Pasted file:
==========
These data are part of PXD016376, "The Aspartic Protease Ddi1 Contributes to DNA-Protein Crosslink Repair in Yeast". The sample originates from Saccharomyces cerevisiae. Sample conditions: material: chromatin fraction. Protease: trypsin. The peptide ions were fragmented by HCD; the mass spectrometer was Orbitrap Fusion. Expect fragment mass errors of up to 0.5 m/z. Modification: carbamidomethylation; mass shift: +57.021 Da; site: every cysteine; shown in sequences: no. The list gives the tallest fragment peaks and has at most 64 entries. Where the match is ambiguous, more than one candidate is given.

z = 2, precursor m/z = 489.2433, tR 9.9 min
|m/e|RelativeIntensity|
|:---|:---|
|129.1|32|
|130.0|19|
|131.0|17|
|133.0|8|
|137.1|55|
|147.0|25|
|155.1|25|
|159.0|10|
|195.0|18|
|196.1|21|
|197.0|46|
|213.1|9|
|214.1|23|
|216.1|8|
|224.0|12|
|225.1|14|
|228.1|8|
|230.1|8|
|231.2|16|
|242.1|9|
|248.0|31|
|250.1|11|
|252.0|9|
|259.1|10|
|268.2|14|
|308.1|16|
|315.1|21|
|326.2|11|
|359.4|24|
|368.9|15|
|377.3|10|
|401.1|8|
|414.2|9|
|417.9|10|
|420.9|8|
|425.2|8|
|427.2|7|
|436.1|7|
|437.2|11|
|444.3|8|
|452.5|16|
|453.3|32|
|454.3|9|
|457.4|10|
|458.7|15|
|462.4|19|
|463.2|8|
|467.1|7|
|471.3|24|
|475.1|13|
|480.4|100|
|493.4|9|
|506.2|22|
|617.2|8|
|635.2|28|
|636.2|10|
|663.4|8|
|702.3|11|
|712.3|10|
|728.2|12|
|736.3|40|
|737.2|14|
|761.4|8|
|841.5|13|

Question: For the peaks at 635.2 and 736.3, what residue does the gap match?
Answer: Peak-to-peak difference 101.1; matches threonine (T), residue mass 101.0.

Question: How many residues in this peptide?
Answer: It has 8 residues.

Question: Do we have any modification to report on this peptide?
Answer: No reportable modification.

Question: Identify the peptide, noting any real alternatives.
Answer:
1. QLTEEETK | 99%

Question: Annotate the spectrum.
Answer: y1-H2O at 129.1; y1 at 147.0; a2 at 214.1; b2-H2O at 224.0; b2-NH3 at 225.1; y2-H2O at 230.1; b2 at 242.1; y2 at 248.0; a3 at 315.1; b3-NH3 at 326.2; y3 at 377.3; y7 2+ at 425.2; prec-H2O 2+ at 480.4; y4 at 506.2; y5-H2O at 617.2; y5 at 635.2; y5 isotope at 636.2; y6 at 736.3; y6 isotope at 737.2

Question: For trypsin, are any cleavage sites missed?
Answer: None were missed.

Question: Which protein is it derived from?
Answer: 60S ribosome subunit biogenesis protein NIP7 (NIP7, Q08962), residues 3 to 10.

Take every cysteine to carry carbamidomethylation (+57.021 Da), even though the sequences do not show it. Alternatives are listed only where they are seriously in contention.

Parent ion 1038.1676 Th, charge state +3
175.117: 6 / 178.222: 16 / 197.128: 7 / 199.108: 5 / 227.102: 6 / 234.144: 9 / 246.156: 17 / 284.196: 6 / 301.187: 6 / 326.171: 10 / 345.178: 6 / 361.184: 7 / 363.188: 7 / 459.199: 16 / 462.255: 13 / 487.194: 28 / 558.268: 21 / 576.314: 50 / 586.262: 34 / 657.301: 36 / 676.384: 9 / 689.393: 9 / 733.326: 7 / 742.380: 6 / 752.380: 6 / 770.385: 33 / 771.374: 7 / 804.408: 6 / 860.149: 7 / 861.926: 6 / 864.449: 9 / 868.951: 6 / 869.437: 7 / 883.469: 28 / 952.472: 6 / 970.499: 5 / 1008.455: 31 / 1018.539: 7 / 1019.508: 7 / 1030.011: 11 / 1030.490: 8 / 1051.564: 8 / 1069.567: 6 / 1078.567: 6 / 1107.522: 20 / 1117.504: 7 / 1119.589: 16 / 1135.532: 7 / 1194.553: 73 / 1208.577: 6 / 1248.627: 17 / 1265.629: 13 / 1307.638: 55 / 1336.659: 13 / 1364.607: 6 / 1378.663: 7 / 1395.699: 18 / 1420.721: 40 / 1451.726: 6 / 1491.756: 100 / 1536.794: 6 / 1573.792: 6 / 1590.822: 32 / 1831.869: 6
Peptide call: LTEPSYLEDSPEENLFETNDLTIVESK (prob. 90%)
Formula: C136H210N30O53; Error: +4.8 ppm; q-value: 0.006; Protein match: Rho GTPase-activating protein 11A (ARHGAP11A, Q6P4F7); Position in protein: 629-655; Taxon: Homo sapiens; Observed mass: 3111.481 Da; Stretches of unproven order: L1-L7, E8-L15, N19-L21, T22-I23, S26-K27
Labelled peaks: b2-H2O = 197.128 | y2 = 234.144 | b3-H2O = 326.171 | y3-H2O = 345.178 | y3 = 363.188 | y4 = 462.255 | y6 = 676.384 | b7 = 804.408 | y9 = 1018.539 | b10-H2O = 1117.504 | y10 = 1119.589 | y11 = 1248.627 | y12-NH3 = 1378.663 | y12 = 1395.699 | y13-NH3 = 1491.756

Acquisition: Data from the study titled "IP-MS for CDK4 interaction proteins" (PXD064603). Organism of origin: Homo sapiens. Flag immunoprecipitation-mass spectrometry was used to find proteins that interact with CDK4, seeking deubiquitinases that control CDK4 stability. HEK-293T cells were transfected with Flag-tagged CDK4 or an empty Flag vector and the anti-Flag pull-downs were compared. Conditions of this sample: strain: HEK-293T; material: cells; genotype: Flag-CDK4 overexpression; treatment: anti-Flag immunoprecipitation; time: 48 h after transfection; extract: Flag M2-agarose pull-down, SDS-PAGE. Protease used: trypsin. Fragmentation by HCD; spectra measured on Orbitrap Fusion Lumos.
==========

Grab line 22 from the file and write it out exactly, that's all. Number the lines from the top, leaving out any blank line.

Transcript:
|230.1|8|